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Aldo Leopold

Aldo Leopold | Wisconsin Historical Society
EnlargeA young Aldo Leopold poses proudly with his bamboo fishing pole, stringer of fish and a dog.

Young Aldo Leopold

A young Aldo Leopold poses proudly with his bamboo fishing pole, stringer of fish and a dog. The family was on vacation in the Cheneaux Islands, near Mackinac. View the original source document: WHI 93910

Note: This is a grade-level appropriate biographical essay about a significant figure from Wisconsin's past.

Have you ever wondered about the world you live in? Why are there so many rabbits? What happens when a stream gets polluted? Where do birds go when they fly south? Aldo Leopold was curious about the world. He set out to take care of it and to teach others how to as well.

Aldo Leopold was born on January 11, 1887. He grew up near the Mississippi River in eastern Iowa. Aldo loved to spend his time outdoors hunting and fishing.

Aldo went to college to study forestry. After he graduated, Aldo joined the US Forest Service. He worked in national forests in the southwestern United States. His job was to help manage wildlife populations.

EnlargeAldo Leopold Shack

Aldo Leopold Shack, 1935

Fairfield, Wisconsin. The Aldo Leopold Shack was listed on the National Register in 1978. Source: WHS - Historic Preservation - Public History. View the property record: AHI 16662

Aldo discovered something important about nature. Many scientists thought that if you killed predators increase the number of animals. Aldo disagreed. He believed the process was more complex. He thought that predators such as wolves make herds of deer stronger. They do this by eating weak and sick animals. The animals that survive are stronger. Wildlife biologists now agree with him.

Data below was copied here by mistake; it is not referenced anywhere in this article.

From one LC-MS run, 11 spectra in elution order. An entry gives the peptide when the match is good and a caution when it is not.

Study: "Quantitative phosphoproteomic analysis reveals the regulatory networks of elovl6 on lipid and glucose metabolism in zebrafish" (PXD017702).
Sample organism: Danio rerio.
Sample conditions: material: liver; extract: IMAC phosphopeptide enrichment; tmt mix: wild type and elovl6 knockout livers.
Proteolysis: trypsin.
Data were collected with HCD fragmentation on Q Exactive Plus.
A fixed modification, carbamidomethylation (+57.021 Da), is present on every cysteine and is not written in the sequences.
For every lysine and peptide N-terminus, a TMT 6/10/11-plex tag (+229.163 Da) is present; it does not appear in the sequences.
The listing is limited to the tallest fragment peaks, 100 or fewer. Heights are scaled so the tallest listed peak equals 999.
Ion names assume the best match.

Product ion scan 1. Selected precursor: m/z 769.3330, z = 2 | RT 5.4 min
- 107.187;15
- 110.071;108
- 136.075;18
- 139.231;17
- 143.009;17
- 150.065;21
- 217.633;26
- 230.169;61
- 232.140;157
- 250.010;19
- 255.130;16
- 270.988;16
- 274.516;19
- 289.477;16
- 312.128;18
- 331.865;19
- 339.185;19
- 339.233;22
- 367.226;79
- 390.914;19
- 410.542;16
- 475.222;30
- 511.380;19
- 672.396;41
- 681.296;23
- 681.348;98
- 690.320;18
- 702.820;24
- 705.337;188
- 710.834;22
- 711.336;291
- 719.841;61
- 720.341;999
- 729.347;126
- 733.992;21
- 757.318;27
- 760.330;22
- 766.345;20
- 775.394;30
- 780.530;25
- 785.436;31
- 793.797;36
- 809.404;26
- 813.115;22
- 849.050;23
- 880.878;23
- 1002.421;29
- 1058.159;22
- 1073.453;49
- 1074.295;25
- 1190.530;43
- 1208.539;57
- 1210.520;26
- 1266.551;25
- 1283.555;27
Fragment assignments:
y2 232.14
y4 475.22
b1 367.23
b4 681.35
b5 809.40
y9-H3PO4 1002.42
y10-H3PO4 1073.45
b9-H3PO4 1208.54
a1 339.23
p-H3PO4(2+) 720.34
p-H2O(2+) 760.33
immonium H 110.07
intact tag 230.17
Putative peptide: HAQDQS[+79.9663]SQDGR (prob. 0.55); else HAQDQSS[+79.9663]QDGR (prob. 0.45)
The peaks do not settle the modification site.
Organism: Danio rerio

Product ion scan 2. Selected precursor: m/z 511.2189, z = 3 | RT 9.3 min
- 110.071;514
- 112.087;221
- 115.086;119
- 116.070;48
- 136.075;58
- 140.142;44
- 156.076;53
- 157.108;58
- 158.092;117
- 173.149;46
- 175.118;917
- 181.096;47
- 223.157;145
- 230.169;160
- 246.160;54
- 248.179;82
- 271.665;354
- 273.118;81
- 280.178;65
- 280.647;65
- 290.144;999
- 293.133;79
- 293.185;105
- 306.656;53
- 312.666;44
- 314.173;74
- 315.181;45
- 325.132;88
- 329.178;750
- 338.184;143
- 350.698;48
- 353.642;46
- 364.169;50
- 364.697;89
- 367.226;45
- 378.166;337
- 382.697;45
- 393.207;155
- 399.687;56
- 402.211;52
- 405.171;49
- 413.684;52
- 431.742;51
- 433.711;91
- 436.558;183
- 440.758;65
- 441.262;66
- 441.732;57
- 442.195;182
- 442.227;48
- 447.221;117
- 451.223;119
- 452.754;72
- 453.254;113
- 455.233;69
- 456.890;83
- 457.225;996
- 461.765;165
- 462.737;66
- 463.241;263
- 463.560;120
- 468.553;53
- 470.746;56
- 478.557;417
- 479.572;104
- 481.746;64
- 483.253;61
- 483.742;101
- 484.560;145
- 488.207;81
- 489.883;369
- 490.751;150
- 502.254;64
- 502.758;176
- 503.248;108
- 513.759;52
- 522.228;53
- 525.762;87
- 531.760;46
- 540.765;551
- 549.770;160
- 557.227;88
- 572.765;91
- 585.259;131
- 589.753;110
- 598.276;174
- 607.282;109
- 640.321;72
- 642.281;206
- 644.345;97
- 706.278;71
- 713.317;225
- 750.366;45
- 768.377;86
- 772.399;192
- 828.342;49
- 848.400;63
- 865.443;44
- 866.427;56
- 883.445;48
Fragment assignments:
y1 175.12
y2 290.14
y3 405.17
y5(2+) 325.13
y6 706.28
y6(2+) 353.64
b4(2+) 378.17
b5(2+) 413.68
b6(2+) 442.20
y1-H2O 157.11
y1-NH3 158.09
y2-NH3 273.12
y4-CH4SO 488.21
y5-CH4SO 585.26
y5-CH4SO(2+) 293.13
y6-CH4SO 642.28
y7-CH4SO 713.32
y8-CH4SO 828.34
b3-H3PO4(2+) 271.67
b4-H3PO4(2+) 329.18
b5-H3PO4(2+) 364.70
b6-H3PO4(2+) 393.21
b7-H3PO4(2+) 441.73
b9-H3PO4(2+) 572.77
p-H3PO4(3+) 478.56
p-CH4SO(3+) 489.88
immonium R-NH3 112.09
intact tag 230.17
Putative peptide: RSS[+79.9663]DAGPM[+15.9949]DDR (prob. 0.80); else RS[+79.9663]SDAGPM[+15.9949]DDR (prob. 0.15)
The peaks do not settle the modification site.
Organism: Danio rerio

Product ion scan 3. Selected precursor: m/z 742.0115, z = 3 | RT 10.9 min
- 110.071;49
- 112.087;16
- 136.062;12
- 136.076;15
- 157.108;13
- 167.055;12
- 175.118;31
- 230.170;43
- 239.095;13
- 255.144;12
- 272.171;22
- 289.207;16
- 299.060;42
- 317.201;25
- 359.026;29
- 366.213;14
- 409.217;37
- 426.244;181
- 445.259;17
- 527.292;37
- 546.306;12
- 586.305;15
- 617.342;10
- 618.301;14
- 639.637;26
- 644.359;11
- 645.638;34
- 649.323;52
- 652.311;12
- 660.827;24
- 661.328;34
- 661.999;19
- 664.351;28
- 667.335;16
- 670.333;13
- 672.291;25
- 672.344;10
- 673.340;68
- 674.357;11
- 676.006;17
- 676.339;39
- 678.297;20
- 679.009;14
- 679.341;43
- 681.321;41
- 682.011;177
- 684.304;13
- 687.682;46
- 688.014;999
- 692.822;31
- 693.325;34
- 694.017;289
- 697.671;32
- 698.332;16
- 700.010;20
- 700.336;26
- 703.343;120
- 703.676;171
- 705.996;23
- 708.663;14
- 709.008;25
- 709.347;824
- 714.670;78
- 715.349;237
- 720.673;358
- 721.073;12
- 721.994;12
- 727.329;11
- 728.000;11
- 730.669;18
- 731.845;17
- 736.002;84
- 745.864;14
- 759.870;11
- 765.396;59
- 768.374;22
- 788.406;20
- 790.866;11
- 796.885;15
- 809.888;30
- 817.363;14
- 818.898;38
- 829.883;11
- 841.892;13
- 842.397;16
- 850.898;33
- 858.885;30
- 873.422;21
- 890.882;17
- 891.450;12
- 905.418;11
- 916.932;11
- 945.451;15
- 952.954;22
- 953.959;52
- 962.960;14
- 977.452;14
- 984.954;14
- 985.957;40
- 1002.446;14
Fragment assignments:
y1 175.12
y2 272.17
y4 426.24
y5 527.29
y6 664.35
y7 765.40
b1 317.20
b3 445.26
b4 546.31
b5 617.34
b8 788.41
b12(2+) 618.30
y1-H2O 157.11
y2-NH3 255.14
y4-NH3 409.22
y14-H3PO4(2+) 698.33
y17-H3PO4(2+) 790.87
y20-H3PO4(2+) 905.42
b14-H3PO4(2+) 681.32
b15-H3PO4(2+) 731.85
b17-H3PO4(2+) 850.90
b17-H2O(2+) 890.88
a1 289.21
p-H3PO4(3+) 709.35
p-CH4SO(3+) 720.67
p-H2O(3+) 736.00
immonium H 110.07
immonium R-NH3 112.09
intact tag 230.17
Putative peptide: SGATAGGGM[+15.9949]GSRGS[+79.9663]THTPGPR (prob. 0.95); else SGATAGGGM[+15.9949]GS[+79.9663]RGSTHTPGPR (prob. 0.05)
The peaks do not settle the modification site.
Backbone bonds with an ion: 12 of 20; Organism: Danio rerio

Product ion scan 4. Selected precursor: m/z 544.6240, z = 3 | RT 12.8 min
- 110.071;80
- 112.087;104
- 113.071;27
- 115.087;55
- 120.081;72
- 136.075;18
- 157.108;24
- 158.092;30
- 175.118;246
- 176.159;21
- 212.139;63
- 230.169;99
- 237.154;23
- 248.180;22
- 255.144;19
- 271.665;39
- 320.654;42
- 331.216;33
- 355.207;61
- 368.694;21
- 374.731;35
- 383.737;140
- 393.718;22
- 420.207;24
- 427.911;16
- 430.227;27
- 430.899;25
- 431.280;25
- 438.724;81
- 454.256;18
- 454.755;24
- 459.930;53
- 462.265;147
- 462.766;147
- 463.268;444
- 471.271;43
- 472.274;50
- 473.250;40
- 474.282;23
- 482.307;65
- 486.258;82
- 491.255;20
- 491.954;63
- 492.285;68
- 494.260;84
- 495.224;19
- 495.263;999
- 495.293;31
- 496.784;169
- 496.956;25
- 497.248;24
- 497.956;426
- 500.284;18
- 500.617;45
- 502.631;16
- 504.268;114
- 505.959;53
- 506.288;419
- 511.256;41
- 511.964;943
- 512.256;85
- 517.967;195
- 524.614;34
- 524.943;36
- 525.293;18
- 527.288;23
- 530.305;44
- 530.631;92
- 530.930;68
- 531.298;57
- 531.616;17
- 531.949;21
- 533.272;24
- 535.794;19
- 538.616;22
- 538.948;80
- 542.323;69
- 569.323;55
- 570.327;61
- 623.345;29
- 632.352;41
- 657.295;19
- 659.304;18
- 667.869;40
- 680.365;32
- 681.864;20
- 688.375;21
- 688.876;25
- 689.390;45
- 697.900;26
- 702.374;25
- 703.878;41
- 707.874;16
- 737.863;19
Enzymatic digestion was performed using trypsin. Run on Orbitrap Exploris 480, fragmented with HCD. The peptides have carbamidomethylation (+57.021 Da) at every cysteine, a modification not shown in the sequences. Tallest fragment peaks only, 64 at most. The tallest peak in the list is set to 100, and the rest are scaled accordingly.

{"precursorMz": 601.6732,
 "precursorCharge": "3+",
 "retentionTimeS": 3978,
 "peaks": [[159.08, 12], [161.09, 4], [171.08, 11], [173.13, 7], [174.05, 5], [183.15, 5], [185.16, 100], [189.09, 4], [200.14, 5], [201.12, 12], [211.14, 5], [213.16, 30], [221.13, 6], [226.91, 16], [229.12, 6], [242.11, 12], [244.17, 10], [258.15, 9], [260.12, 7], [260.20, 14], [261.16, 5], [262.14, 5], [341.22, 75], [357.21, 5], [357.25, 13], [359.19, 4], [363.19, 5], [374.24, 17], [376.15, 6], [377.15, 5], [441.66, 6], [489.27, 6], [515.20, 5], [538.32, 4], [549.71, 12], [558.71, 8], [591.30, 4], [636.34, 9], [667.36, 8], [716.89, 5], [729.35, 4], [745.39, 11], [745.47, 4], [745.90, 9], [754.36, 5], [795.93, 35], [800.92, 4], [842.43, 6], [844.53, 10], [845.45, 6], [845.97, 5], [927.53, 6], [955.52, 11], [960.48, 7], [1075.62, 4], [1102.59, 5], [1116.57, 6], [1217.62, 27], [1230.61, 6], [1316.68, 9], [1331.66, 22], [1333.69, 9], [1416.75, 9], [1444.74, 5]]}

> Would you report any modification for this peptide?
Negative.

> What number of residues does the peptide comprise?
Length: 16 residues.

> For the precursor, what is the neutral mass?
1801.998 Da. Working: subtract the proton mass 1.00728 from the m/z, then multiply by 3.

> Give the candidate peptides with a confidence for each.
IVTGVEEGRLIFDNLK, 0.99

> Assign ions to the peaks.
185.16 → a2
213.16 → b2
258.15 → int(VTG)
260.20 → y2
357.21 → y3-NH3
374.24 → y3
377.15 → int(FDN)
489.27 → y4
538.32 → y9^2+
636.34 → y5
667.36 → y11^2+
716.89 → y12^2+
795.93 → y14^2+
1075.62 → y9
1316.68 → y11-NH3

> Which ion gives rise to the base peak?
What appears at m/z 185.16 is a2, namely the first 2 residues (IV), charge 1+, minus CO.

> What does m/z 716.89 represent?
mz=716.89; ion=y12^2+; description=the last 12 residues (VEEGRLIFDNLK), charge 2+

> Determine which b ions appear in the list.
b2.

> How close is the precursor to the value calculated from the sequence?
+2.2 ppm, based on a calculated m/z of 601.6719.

Aldo and his family moved to Madison in the early 1920s. He became a professor at UW-Madison.

Aldo's family had a cabin in Baraboo. They called it the Shack. He took careful notes about the plants and animals he saw there. He also observed how people affected the environment.

In 1949, his most famous book, A Sand County Almanac, was published. Aldo wrote that people needed moral rules telling them how to treat the environment.

EnlargeA young Aldo Leopold poses smiling wearing a jacket and bow tie while seated on a pier.

Aldo Leopold

A young Aldo Leopold poses smiling wearing a jacket and bow tie while seated on a pier. He is vacationing in the Cheneaux Islands. View the original source document: WHI 93913

This land ethic would help preserve nature for future generations.

Aldo Leopold died in 1948, just before his book was published. His ideas changed the way people looked at the world around them.